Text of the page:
News: Military family members reunite in Afghanistan
Story by Sgt. Derek Carlson
KANDAHAR AIRFIELD, Afghanistan – It is not uncommon for service members to have a rich military heritage within their family. For many, a sibling, parent or distant family member can be a driving force to become a part of the armed forces.
Unfortunately this decision will often separate these families while rotating duty stations every three to four years, which is why Sgt. Maj. Mark Byrd, the sergeant major for Marine Light Attack Helicopter Squadron 169, 3rd Marine Aircraft Wing (Forward), was thrilled when the opportunity to visit his son for a day presented itself – in Afghanistan.
Byrd’s son, Air Force Staff Sgt. Mark Byrd Jr., is an aircraft structural maintenance specialist, who operates out of Kandahar Airfield. The two were reunited Feb. 14 while Byrd Sr. made a day-long trip to Kandahar.
“Growing up, [my dad] was always deployed,” said Byrd Jr. “Now that I am out here and deployed, it’s nice having him here with me.”
Though Byrd Sr. is proud of his son’s commitment to the armed forces, he did not influence his son’s decision and focused on giving his children the tools and guidance for a successful life.
“Growing up we focused on being positive and doing positive things,” said Byrd Sr. “No matter what he chose to do … I just wanted him to be well-rooted, make wise decisions and be a productive citizen.”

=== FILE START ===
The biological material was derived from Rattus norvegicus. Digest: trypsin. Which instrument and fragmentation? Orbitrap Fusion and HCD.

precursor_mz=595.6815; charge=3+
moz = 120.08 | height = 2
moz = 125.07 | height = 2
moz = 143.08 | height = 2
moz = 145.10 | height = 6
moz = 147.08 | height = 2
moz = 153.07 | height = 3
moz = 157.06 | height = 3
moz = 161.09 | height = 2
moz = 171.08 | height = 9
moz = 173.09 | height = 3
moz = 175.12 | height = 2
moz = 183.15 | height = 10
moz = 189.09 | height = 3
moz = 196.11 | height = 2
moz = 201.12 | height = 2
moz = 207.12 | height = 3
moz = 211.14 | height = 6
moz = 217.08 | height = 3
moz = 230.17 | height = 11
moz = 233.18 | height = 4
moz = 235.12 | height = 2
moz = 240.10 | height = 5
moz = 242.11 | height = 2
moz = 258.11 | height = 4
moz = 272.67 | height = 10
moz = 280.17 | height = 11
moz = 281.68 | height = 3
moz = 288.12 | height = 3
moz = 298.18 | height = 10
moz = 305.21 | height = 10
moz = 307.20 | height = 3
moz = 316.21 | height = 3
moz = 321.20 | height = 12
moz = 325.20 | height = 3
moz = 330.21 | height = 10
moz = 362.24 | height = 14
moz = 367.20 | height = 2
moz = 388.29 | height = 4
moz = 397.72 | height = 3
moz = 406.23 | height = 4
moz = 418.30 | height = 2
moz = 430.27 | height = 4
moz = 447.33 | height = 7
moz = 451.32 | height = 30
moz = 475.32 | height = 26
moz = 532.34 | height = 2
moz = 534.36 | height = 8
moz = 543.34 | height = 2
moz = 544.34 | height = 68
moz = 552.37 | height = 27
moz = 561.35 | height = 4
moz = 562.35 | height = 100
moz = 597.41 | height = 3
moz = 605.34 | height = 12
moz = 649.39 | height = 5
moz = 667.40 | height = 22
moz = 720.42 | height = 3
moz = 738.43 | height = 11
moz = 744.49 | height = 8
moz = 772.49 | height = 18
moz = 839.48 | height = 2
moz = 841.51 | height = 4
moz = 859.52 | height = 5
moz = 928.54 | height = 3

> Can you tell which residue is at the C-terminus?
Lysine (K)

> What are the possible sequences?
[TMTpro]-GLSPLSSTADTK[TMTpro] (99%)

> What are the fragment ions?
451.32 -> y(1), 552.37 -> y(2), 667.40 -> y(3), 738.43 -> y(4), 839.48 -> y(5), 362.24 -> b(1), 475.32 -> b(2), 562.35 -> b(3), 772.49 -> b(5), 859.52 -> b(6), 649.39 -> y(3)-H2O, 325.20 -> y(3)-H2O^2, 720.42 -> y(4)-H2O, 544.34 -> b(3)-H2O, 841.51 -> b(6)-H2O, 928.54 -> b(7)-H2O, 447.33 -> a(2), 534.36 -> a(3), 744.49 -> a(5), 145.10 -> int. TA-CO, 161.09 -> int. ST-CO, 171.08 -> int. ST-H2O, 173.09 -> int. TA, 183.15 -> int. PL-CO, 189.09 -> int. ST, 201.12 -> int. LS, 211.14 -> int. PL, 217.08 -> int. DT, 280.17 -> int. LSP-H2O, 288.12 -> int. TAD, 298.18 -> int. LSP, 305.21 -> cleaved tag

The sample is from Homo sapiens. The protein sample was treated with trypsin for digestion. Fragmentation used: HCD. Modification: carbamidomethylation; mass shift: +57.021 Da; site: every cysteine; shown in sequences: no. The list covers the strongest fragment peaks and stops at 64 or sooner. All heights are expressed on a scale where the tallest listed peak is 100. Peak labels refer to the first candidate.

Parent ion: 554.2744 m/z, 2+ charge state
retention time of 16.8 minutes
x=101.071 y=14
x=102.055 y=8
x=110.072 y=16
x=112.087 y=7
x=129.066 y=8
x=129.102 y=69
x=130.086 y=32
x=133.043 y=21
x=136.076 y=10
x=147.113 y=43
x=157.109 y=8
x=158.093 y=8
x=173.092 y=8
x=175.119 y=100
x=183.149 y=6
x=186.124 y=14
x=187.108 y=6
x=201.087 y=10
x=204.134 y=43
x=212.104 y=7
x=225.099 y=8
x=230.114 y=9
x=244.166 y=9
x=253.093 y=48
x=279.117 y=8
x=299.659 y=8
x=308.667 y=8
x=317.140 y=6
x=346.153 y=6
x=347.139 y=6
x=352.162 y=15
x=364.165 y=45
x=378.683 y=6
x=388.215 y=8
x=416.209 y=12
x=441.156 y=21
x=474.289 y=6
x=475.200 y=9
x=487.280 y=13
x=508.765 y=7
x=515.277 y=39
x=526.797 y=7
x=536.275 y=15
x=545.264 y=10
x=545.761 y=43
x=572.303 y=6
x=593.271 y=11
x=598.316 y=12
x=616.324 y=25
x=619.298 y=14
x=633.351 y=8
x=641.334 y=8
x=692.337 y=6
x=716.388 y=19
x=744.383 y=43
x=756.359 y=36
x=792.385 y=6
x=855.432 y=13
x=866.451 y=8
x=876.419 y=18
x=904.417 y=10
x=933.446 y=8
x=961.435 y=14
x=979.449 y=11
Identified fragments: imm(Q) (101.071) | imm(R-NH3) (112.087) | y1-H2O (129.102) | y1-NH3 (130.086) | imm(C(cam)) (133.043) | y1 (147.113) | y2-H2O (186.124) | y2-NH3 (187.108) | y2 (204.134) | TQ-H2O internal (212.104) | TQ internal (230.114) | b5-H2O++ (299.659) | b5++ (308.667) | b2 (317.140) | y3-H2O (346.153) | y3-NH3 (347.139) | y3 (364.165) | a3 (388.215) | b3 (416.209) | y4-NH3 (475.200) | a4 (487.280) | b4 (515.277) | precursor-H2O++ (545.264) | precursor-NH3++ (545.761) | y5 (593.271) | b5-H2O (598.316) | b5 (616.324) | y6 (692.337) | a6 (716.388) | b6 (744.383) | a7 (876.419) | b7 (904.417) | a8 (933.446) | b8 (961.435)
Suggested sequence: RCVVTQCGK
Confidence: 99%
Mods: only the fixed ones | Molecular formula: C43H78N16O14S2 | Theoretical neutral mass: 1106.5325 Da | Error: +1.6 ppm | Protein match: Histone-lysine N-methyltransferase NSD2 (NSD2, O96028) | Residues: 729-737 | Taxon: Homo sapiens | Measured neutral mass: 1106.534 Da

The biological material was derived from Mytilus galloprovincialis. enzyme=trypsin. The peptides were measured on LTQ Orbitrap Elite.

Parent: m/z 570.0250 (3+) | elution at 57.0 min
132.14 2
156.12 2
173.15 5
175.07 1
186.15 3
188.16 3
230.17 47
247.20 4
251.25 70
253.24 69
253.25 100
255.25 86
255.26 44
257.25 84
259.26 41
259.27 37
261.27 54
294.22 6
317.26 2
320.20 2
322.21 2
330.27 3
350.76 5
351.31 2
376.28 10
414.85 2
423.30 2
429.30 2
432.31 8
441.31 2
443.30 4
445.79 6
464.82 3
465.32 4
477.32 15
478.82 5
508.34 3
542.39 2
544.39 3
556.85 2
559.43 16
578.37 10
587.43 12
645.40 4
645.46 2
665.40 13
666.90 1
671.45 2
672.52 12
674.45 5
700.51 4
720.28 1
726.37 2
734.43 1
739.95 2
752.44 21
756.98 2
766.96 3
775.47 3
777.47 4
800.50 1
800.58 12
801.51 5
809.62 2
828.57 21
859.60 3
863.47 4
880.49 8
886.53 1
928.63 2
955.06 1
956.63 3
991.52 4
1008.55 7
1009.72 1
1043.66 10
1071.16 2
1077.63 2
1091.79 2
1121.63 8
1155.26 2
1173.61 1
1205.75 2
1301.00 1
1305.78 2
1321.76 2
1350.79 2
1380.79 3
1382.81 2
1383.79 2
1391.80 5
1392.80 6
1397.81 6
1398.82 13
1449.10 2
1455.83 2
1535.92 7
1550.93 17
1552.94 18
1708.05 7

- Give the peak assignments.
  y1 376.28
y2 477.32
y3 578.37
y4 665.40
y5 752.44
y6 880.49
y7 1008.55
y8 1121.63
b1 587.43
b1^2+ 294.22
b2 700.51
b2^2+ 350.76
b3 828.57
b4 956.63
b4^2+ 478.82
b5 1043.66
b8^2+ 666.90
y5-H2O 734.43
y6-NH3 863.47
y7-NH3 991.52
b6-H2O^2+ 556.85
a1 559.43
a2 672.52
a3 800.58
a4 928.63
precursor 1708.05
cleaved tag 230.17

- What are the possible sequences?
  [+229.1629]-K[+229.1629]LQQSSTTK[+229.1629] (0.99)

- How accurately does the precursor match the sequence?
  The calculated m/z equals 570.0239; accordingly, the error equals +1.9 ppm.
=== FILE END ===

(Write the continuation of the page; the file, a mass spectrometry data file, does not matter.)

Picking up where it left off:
Once Byrd Jr. made the decision to join the military, his first choice was, of course, to be a Marine like his father. However, Byrd Sr. ensured his son was making good decisions for the right reasons.
“His first choice was the Marine Corps, and just like any other decision, my question was ‘why?’” said Byrd Sr. “I told him to go talk to each branch of service and find out what was best for him and what he wants to do. I told him ‘you are already doing the honorable thing by wanting to serve your country.’ I’m not stuck on ‘you have to be a Marine because dad was a Marine.’”
Byrd Jr. is happy with his decision and said it would take an amazing career opportunity to take him away from his career in the Air Force. He has taken his father’s outlook on focusing on the positives and applied it to his lifestyle.
This outlook was also adopted by the youngest man in the Byrd family, who is currently in Air Force recruit training. And although Byrd Sr.’s career with the Marines is coming to an end in the near future, he says “there’s always a chance,” he could serve deployed overseas with his youngest son before retirement – if the opportunity presents itself.
Until then, Byrd Sr. is content with his sons carrying on the family tradition of serving their country in the armed forces.